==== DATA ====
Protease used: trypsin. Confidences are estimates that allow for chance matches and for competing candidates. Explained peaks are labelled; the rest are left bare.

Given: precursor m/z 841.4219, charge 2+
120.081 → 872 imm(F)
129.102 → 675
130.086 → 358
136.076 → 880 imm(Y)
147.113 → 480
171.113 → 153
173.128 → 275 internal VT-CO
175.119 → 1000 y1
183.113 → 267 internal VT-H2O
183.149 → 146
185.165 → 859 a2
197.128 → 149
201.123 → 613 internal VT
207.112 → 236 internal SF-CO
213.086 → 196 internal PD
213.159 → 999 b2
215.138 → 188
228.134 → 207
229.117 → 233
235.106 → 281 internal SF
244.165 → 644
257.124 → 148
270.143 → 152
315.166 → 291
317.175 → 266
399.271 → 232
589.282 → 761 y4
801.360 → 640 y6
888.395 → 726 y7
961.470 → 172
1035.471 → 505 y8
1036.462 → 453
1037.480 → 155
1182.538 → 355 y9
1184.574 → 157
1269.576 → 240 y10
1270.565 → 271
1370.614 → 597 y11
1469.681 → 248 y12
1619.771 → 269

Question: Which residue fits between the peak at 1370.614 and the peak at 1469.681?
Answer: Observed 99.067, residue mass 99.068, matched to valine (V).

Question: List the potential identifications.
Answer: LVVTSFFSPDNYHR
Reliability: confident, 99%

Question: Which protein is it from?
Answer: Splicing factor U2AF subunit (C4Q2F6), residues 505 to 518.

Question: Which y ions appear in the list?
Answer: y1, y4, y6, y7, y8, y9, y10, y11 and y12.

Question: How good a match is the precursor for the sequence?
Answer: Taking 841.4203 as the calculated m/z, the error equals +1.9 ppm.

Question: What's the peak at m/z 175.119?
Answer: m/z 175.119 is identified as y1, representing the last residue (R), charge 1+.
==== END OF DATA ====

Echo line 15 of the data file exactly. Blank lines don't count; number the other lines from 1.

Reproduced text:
201.123 → 613 internal VT